Short Paper and Presentation, in Proc. of the Debates on the Future of Robotics Research Workshop at the IEEE International Conference on Robotics and Automation (ICRA), 2019.
[View BibTeX] [View Abstract] [Download PDF]

Roboticists develop technologies that are used by people worldwide, consequently impacting many aspects of human life – from healthcare and law enforcement to autonomous transportation. The development of these technologies involves design and innovation – both of which rely on personal choice and experience. Hence, personal biases, whether intentionally or unintentionally, tend to be embedded in the final product designs. Homogeneous teams of designers and engineers are more likely to develop products that overlook the needs of a given part of the population – even missing gaps for potential technological innovation. In this talk we emphasize some of the negative impacts a lack of diversity has on robotic innovation by highlighting examples of embedded biases within certain technologies and providing some evidence that this is linked to a lack of diverse teams. If our aim as a community is to increase research capacity, creativity, and broaden the impact of robotics, making it a more diverse field must be a goal.

@MISC{pereida-icra19b,
author = {Karime Pereida and Melissa Greeff},
title = {Diversity in Robotics: From Diverse Teams to Diverse Impact},
year = {2019},
howpublished = {Short Paper and Presentation, in Proc. of the Debates on the Future of Robotics Research Workshop at the IEEE International Conference on Robotics and Automation (ICRA)},
abstract = {Roboticists develop technologies that are used by people worldwide, consequently impacting many aspects of human life - from healthcare and law enforcement to autonomous transportation. The development of these technologies involves design and innovation - both of which rely on personal choice and experience. Hence, personal biases, whether intentionally or unintentionally, tend to be embedded in the final product designs. Homogeneous teams of designers and engineers are more likely to develop products that overlook the needs of a given part of the population - even missing gaps for potential technological innovation. In this talk we emphasize some of the negative impacts a lack of diversity has on robotic innovation by highlighting examples of embedded biases within certain technologies and providing some evidence that this is linked to a lack of diverse teams. If our aim as a community is to increase research capacity, creativity, and broaden the impact of robotics, making it a more diverse field must be a goal.},
}

Data-efficient multi-robot, multi-task transfer learning for trajectory tracking
K. Pereida, M. K. Helwa, and A. P. Schoellig
Abstract and Poster, in Proc. of the Resilient Robot Teams Workshop at the IEEE International Conference on Robotics and Automation (ICRA), 2019.
[View BibTeX] [View Abstract] [Download PDF]

Learning can significantly improve the performance of robots in uncertain and changing environments; however, typical learning approaches need to start a new learning process for each new task or robot as transferring knowledge is cumbersome or not possible. In this work, we introduce a multi-robot, multi-task transfer learning framework that allows a system to complete a task by learning from a few demonstrations of another task executed on a different system. We focus on the trajectory tracking problem where each trajectory represents a different task. The proposed learning control architecture has two stages: (i) \emph{multi-robot} transfer learning framework that combines $\mathcal{L}_1$ adaptive control and iterative learning control, where the key idea is that the adaptive controller forces dynamically different systems to behave as a specified reference model; and (ii) a \emph{multi-task} transfer learning framework that uses theoretical control results (e.g., the concept of vector relative degree) to learn a map from desired trajectories to the inputs that make the system track these trajectories with high accuracy. This map is used to calculate the inputs for a new, unseen trajectory. We conduct experiments on two different quadrotor platforms and six different trajectories where we show that using information from tracking a single trajectory learned by one quadrotor reduces, on average, the first-iteration tracking error on another quadrotor by 74\%.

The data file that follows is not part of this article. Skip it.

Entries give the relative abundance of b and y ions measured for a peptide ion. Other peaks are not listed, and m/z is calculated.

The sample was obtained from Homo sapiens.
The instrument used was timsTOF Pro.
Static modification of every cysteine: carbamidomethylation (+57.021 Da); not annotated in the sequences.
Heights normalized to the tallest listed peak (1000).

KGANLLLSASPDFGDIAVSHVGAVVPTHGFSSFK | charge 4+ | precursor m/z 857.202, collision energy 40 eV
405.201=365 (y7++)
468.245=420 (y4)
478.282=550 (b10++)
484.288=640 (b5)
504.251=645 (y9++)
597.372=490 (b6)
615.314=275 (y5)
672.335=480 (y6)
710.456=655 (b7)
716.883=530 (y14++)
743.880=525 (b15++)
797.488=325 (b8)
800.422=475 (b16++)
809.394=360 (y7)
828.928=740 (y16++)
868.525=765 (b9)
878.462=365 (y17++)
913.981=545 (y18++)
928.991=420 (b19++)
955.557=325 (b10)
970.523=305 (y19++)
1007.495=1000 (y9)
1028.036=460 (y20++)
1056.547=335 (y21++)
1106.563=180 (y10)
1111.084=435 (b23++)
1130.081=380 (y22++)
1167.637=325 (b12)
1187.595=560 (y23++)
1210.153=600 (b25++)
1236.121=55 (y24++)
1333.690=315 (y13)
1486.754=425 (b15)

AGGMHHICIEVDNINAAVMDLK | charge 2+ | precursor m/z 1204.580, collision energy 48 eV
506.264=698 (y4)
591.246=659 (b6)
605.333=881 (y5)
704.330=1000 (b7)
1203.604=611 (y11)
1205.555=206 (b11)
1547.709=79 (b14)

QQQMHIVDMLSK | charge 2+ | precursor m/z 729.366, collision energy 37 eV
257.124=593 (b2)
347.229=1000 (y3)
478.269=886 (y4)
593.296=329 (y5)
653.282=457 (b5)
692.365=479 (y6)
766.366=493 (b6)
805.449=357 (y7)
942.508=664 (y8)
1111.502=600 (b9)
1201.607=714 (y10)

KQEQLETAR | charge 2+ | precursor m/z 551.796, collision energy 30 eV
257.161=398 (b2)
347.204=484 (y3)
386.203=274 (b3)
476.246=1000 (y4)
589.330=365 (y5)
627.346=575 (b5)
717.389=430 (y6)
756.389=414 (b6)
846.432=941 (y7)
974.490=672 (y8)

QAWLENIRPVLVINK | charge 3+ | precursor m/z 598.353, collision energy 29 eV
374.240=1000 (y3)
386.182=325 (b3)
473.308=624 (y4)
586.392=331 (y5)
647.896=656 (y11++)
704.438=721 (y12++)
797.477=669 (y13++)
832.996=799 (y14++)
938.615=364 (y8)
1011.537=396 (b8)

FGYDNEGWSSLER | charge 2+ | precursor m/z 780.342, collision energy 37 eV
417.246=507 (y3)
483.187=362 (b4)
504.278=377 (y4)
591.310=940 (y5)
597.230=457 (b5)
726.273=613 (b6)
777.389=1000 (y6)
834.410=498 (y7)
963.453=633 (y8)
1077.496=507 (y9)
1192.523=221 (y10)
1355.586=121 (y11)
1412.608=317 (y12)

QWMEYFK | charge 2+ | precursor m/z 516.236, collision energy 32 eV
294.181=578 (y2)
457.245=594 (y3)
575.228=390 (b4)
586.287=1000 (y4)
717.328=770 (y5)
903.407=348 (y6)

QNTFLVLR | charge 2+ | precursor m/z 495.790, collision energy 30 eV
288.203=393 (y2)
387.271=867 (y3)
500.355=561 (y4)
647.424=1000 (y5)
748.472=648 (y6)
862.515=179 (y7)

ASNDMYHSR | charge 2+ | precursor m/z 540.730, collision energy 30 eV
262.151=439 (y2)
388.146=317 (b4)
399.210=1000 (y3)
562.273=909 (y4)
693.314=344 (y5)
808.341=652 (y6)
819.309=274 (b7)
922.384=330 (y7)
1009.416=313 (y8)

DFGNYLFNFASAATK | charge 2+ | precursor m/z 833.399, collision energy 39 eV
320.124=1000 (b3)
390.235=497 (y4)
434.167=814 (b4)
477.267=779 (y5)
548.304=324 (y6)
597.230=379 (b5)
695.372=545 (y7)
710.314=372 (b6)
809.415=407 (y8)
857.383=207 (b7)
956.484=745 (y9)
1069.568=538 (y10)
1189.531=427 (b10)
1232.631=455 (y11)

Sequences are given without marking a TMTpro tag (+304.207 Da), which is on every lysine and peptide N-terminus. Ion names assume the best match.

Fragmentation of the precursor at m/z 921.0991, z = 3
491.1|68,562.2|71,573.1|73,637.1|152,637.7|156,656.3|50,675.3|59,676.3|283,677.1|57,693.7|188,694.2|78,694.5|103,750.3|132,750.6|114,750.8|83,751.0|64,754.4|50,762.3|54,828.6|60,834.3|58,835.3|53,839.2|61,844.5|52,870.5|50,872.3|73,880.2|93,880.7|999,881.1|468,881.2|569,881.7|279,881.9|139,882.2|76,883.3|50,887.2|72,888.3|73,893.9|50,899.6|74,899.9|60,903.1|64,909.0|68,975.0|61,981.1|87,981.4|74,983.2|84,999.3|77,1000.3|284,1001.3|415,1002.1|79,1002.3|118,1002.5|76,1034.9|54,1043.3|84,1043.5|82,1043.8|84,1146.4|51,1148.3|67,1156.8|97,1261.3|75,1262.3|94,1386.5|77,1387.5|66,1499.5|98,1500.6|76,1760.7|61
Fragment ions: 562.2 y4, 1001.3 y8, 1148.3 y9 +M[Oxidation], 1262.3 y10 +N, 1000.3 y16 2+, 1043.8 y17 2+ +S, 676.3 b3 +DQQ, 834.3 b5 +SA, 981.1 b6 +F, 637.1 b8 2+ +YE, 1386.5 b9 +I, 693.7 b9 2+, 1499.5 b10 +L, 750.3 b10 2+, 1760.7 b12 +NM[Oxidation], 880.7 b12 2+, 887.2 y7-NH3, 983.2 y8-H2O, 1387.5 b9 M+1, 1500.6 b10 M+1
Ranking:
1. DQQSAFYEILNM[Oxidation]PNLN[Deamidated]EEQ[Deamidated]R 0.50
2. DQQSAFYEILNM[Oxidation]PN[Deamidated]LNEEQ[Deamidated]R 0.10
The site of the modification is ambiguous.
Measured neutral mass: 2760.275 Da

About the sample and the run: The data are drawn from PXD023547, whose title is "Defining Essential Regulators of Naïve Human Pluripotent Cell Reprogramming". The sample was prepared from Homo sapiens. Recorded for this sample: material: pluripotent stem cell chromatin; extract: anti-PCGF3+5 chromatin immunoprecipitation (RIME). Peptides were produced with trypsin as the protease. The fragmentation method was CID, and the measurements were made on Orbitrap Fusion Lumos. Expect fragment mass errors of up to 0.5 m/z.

@MISC{pereida-icra19c,
author = {Karime Pereida and Mohamed K. Helwa and Angela P. Schoellig},
title = {Data-Efficient Multi-Robot, Multi-Task Transfer Learning for Trajectory Tracking},
year = {2019},
howpublished = {Abstract and Poster, in Proc. of the Resilient Robot Teams Workshop at the IEEE International Conference on Robotics and Automation (ICRA)},
abstract = {Learning can significantly improve the performance of robots in uncertain and changing environments; however, typical learning approaches need to start a new learning process for each new task or robot as transferring knowledge is cumbersome or not possible. In this work, we introduce a multi-robot, multi-task transfer learning framework that allows a system to complete a task by learning from a few demonstrations of another task executed on a different system. We focus on the trajectory tracking problem where each trajectory represents a different task. The proposed learning control architecture has two stages: (i) \emph{multi-robot} transfer learning framework that combines $\mathcal{L}_1$ adaptive control and iterative learning control, where the key idea is that the adaptive controller forces dynamically different systems to behave as a specified reference model; and (ii) a \emph{multi-task} transfer learning framework that uses theoretical control results (e.g., the concept of vector relative degree) to learn a map from desired trajectories to the inputs that make the system track these trajectories with high accuracy. This map is used to calculate the inputs for a new, unseen trajectory. We conduct experiments on two different quadrotor platforms and six different trajectories where we show that using information from tracking a single trajectory learned by one quadrotor reduces, on average, the first-iteration tracking error on another quadrotor by 74\%.},